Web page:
A Coronavirus Outbreak At Senior Care Facilities Could Trigger Staffing Shortages
As senior care residences in San Diego County brace for the possibility of a coronavirus outbreak,
there is another potential crisis looming: a caregiver shortage.
Caregivers bathe, dress, feed, and give medicine to seniors as well as help them move around. And they do this work for low pay and often little or no benefits.
- What is coronavirus?
The novel coronavirus, or COVID-19, is a virus that can infect animals and humans. It causes a range of respiratory illness, fever, cough and in more severe cases can cause pneumonia and even death.
- What are the symptoms?
The following symptoms may appear 2-14 days after exposure: fever, cough, and shortness of breath.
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The shortfall of these workers has concerned California lawmakers and industry executives for some time. But the rapid and deadly spread of the virus at a Washington state nursing home, that has so far claimed nearly two dozen lives, has intensified the angst.
It has also raised the question of whether there will be enough caregivers to tend to the aged at senior residential communities if workers test positive COVID-19, the disease caused by the coronavirus.
By 2030, there will be more than 9 million people over 65 in California. An estimated 1.3 million more caregivers will be needed by 2026. But recruiting and retaining enough workers to help with seniors' upkeep is proving difficult, a situation that might only be compounded if existing caregivers get sick with COVID-19.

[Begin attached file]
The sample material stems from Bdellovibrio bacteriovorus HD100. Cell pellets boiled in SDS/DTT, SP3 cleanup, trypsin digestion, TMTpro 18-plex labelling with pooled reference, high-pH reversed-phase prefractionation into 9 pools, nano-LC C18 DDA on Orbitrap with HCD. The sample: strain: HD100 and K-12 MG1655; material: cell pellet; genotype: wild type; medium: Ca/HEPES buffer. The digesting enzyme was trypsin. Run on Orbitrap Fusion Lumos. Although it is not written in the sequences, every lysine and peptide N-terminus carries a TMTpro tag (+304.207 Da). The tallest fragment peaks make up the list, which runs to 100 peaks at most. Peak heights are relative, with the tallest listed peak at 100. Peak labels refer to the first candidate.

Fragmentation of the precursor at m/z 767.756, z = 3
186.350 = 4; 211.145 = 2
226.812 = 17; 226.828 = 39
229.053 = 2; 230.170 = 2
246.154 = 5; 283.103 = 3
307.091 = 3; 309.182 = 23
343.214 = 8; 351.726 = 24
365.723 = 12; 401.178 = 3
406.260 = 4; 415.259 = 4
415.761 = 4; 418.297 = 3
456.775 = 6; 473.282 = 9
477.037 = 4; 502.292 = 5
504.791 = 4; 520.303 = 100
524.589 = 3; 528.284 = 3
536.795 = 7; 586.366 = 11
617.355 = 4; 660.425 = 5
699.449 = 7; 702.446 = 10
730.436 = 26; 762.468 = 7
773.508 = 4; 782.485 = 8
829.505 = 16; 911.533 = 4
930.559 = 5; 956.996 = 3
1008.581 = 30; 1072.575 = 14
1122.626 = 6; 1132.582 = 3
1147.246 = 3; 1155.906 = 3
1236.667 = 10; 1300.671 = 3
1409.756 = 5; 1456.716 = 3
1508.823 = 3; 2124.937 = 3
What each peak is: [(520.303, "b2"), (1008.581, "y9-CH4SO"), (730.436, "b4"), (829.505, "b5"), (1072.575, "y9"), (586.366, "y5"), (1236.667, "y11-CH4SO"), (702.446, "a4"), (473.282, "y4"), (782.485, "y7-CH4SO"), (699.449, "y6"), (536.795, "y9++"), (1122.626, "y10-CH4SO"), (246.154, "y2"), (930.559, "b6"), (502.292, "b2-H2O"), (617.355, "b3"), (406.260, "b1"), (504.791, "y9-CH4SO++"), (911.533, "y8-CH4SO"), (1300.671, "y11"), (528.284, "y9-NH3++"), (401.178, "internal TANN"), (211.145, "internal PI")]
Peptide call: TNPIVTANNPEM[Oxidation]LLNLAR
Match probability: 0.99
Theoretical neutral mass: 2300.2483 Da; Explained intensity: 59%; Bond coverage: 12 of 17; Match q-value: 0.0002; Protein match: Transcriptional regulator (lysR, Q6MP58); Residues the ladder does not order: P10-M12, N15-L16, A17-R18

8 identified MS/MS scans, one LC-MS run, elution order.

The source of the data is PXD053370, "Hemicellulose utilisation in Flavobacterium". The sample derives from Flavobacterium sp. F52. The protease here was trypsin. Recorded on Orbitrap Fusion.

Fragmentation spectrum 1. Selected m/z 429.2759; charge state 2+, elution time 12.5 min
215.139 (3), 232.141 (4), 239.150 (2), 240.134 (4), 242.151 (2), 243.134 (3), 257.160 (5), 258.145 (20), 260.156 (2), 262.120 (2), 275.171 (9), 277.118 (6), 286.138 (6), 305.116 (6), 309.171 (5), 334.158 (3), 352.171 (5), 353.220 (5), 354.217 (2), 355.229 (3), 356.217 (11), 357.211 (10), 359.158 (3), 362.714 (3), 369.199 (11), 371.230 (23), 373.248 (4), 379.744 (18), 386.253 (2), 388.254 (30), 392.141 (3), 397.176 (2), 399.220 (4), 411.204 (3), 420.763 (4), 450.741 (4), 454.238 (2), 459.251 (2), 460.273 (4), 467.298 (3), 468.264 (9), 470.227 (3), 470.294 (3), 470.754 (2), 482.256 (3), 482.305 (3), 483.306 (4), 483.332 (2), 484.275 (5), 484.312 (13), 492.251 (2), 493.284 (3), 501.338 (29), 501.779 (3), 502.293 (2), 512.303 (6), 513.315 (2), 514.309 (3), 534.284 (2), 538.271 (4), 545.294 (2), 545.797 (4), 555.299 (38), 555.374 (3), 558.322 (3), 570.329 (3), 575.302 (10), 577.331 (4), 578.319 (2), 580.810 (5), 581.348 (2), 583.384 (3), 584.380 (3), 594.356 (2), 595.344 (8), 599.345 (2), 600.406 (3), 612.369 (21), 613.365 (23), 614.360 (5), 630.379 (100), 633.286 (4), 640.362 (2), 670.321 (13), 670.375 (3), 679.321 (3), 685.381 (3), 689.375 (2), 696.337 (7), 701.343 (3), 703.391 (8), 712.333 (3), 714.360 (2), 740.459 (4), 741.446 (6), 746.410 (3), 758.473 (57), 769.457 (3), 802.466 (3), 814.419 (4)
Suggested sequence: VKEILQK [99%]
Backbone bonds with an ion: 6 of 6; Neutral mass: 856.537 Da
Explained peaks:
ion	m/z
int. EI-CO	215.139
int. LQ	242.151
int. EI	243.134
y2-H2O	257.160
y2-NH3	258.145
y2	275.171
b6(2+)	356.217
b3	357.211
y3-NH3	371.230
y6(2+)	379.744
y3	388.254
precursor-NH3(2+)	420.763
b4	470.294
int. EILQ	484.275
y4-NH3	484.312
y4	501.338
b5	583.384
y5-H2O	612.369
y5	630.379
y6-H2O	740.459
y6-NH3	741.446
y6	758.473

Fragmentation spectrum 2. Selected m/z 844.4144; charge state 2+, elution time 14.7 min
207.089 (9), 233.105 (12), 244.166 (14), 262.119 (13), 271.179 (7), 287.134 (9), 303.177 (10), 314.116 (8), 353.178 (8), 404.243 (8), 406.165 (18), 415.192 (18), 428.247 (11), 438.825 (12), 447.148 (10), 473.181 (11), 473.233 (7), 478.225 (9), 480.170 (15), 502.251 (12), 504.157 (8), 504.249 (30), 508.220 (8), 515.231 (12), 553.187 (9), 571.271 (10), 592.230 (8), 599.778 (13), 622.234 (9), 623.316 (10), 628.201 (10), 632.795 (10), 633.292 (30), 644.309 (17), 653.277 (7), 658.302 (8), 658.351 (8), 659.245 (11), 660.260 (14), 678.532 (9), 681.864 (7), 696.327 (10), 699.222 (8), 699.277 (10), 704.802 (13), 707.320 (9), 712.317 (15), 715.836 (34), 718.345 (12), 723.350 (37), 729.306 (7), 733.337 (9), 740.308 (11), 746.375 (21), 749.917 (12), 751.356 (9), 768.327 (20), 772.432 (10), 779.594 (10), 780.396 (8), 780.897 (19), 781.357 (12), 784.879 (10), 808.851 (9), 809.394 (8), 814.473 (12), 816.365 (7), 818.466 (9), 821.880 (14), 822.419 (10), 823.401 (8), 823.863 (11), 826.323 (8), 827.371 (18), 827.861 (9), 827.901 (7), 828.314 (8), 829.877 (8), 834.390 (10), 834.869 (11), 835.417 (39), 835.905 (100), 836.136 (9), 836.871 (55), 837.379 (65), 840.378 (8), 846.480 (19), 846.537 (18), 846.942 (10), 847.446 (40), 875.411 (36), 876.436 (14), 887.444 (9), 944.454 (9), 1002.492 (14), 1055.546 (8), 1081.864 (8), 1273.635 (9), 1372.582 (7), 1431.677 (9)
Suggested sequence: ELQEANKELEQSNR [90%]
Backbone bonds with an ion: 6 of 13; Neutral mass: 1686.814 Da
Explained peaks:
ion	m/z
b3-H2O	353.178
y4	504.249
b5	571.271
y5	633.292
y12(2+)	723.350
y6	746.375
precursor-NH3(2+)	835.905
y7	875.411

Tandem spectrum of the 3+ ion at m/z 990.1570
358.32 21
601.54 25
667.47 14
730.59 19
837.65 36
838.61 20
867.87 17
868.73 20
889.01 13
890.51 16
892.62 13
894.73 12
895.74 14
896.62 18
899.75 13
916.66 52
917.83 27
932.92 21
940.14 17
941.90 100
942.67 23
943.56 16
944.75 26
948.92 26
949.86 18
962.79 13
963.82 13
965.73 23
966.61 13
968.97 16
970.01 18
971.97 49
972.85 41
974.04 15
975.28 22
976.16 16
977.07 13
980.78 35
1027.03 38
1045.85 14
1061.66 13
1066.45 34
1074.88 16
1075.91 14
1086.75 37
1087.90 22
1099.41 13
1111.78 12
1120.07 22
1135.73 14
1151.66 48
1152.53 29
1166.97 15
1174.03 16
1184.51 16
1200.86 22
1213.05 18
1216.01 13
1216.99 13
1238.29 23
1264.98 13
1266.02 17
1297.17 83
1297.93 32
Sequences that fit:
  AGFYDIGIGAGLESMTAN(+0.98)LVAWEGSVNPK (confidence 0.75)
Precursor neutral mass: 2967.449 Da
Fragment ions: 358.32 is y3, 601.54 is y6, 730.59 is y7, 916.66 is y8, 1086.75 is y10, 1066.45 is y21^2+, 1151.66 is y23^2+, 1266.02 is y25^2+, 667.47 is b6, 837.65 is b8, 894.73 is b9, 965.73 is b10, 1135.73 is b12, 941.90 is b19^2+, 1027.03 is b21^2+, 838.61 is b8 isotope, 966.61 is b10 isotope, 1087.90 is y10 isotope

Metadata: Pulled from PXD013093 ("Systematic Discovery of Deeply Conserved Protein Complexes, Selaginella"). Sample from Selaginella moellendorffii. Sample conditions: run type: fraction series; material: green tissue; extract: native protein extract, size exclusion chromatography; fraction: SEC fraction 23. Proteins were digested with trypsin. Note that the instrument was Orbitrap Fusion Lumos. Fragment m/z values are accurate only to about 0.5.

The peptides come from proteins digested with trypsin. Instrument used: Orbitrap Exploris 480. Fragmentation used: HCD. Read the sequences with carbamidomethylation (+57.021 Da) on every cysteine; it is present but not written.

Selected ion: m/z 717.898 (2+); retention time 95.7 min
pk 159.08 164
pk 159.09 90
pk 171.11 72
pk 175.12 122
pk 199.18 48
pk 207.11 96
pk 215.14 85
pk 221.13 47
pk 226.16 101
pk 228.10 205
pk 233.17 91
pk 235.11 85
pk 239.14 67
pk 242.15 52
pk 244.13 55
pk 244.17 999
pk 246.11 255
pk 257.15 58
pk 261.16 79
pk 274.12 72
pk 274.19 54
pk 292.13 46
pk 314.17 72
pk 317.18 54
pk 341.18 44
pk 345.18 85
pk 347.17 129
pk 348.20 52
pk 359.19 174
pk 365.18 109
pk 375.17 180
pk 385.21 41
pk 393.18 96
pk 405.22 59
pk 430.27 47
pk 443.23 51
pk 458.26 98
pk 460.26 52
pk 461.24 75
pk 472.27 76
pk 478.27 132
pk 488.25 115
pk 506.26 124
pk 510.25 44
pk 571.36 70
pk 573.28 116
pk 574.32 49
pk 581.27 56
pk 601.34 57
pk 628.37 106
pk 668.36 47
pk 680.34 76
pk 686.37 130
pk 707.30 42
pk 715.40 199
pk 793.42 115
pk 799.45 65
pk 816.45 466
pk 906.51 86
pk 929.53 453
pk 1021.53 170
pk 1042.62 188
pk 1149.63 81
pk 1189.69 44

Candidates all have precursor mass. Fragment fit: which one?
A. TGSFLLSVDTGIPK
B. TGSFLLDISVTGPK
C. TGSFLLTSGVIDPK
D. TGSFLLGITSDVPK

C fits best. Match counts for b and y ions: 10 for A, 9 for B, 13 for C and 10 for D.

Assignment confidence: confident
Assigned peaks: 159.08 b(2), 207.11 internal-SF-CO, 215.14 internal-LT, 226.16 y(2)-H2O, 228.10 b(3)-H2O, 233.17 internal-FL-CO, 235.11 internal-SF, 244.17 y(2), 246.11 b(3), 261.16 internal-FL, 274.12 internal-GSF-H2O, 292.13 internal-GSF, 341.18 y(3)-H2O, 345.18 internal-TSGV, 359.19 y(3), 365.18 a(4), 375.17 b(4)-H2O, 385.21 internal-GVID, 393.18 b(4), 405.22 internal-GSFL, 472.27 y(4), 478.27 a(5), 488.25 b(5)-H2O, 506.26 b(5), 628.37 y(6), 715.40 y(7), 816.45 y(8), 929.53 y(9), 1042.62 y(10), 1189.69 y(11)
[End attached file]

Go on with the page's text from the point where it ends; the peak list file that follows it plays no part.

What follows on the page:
“I’m very worried about what might happen,” said Assemblywoman Eloise Reyes, (D-San Bernardino) who unsuccessfully pushed a bill last year to create a caregiver corps to deal with California’s growing elderly population.
There is hope that the current crisis will raise awareness of this longstanding problem, said Robert Espinoza, vice president of policy for PHI, a national elder-care advocacy group.
“The horror of this moment and the learning opportunity of this moment are bringing to light all the flaws and all the inequities,” Espinoza said.“There is a growing shortage of direct care workers because these jobs are so poorly paid.”
He said the median wage of a caregiver in California is $13. About 35 percent don’t get paid medical leave. And around 13 percent don’t have healthcare.
“What this means is if direct care workers can’t support their own health and finances and stay afloat, their clients won’t get the support they need,” Espinoza said. “Until we transform the quality of these jobs, we won’t be effectively prepared to weather an epidemic of this nature.”
At least three senior care managers told KPBS over the last several days they believe they have a pool of caregivers to fall back on if some staff contract COVID-19. But they also expressed worry about what lies ahead.
Espinoza says it’s difficult to know whether some caregivers will be tempted to go to work even if they’re sick because they’re worried about paying their bills.
San Diego County’s senior residential communities are on lockdown and are taking caregivers’ temperatures questioning them about their travels before their shifts. But they aren’t being tested for COVID-19.
One caregiver, who did not want her name used for fear of employment consequences, described the dilemma facing her and many others.
“They don’t pay us much,” she said. “We need to work. Everyone has a family to support, has rent. We have to pay for college. We are really hard workers.”
She said she and her colleagues are determined to soldier through any staff shortages.
“We’re going to do double shifts,” she said. “But I’m scared like other people. I’m worried that it’s going to be out of control. We’re doing our best. We’re doing our part. We’re washing out hands, washing the clients’ hands, wiping down tables and chairs constantly.”
Belmont Village Senior Living thanked staff several days into the lockdown by giving workers “gratitude gifts,” filled with food and notes.
Patricia Will, founder and chief executive officer of Belmont Village Senior Living, which operates 31 facilities, is urging everyone to share in the gratitude.
“In this time of crisis, I’d like to ask everyone in San Diego to join me in a shout-out for the terrific workers that are working in our senior housing communities day and night, my workforce and all of them, Will said. “We really appreciate everything you’re doing.”